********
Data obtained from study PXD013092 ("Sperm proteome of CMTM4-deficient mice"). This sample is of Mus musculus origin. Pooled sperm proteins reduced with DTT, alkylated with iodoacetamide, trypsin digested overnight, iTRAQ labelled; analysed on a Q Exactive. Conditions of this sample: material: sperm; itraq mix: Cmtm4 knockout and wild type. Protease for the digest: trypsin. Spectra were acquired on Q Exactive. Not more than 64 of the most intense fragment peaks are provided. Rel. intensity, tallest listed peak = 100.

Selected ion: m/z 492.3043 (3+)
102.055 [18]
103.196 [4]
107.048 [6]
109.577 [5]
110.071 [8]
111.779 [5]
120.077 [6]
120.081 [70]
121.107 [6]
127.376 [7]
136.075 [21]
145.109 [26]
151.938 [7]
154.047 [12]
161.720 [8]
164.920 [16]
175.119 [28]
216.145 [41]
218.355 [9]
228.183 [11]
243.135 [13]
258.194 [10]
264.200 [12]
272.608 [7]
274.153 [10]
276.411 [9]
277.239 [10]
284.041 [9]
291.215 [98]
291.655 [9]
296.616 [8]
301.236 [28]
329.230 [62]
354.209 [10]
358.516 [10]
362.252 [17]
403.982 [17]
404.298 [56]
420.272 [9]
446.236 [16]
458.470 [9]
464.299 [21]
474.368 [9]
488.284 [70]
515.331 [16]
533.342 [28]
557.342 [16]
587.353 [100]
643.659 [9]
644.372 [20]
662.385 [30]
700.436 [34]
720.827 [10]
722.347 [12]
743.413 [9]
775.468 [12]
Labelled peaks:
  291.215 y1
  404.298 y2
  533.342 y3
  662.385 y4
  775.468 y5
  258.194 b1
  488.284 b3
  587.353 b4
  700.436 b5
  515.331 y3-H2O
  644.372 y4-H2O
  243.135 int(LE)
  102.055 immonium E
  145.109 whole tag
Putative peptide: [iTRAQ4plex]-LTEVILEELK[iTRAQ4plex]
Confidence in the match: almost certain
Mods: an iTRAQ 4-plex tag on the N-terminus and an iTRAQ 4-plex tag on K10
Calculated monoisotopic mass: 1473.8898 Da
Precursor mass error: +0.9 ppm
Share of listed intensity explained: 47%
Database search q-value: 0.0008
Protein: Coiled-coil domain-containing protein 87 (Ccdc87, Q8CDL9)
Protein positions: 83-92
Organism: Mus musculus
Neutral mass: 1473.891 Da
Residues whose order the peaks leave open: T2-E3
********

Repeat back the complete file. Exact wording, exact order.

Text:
Data obtained from study PXD013092 ("Sperm proteome of CMTM4-deficient mice"). This sample is of Mus musculus origin. Pooled sperm proteins reduced with DTT, alkylated with iodoacetamide, trypsin digested overnight, iTRAQ labelled; analysed on a Q Exactive. Conditions of this sample: material: sperm; itraq mix: Cmtm4 knockout and wild type. Protease for the digest: trypsin. Spectra were acquired on Q Exactive. Not more than 64 of the most intense fragment peaks are provided. Rel. intensity, tallest listed peak = 100.

Selected ion: m/z 492.3043 (3+)
102.055 [18]
103.196 [4]
107.048 [6]
109.577 [5]
110.071 [8]
111.779 [5]
120.077 [6]
120.081 [70]
121.107 [6]
127.376 [7]
136.075 [21]
145.109 [26]
151.938 [7]
154.047 [12]
161.720 [8]
164.920 [16]
175.119 [28]
216.145 [41]
218.355 [9]
228.183 [11]
243.135 [13]
258.194 [10]
264.200 [12]
272.608 [7]
274.153 [10]
276.411 [9]
277.239 [10]
284.041 [9]
291.215 [98]
291.655 [9]
296.616 [8]
301.236 [28]
329.230 [62]
354.209 [10]
358.516 [10]
362.252 [17]
403.982 [17]
404.298 [56]
420.272 [9]
446.236 [16]
458.470 [9]
464.299 [21]
474.368 [9]
488.284 [70]
515.331 [16]
533.342 [28]
557.342 [16]
587.353 [100]
643.659 [9]
644.372 [20]
662.385 [30]
700.436 [34]
720.827 [10]
722.347 [12]
743.413 [9]
775.468 [12]
Labelled peaks:
  291.215 y1
  404.298 y2
  533.342 y3
  662.385 y4
  775.468 y5
  258.194 b1
  488.284 b3
  587.353 b4
  700.436 b5
  515.331 y3-H2O
  644.372 y4-H2O
  243.135 int(LE)
  102.055 immonium E
  145.109 whole tag
Putative peptide: [iTRAQ4plex]-LTEVILEELK[iTRAQ4plex]
Confidence in the match: almost certain
Mods: an iTRAQ 4-plex tag on the N-terminus and an iTRAQ 4-plex tag on K10
Calculated monoisotopic mass: 1473.8898 Da
Precursor mass error: +0.9 ppm
Share of listed intensity explained: 47%
Database search q-value: 0.0008
Protein: Coiled-coil domain-containing protein 87 (Ccdc87, Q8CDL9)
Protein positions: 83-92
Organism: Mus musculus
Neutral mass: 1473.891 Da
Residues whose order the peaks leave open: T2-E3